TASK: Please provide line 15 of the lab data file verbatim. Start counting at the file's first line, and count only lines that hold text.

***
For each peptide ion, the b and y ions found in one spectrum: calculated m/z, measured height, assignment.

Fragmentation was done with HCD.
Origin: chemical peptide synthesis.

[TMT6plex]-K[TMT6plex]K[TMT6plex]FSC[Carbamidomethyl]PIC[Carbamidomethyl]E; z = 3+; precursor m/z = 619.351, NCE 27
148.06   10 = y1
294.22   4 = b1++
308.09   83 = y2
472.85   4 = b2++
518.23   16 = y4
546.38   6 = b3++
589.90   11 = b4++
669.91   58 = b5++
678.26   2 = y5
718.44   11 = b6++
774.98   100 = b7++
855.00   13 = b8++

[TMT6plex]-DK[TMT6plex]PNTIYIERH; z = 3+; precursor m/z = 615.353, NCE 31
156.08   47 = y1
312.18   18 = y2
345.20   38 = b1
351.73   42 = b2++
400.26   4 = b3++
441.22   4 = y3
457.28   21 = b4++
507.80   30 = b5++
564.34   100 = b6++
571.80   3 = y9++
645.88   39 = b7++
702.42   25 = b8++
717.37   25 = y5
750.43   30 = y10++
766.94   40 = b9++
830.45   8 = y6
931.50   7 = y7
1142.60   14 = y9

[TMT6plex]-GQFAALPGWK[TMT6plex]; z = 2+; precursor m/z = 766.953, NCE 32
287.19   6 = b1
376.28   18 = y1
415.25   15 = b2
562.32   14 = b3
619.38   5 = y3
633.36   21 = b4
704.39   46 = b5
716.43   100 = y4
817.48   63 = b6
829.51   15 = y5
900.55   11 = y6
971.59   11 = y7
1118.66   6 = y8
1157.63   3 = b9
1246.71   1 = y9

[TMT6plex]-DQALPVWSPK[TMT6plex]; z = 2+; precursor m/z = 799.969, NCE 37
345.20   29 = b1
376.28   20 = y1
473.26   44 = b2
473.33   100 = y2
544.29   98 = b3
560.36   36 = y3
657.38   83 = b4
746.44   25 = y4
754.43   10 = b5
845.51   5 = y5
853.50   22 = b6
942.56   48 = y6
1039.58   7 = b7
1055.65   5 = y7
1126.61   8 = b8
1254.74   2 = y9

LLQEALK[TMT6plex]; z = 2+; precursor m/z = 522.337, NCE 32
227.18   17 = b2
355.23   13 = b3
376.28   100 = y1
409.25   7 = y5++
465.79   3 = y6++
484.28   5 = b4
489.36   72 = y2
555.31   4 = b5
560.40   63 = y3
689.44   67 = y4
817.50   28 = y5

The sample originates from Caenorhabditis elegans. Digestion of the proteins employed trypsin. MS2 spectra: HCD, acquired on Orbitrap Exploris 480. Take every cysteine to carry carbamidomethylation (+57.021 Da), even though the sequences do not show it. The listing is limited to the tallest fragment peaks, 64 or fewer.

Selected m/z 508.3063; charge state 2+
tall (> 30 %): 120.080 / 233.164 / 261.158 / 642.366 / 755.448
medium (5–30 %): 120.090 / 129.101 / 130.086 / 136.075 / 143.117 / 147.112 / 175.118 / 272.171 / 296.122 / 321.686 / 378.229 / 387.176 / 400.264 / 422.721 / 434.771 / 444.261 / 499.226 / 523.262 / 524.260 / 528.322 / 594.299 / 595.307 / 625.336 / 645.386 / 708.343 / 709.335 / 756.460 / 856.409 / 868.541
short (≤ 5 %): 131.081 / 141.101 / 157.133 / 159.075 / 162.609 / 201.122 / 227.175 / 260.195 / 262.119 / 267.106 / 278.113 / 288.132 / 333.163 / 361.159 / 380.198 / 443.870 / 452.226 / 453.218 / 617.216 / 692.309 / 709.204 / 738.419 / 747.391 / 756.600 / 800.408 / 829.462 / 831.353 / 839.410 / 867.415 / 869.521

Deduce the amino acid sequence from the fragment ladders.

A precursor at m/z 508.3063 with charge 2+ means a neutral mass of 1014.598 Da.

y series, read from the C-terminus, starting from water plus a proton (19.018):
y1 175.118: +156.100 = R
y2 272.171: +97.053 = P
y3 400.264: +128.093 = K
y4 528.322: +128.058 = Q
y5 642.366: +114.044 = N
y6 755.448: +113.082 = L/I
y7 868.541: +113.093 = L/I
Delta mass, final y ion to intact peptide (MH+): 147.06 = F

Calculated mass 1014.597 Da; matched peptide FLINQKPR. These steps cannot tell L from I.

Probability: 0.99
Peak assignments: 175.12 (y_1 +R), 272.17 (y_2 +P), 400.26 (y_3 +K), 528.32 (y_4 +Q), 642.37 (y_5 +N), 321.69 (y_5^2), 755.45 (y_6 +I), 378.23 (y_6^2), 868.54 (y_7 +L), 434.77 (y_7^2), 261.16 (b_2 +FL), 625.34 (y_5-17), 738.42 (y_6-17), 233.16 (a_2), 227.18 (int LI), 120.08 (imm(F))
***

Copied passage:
774.98   100 = b7++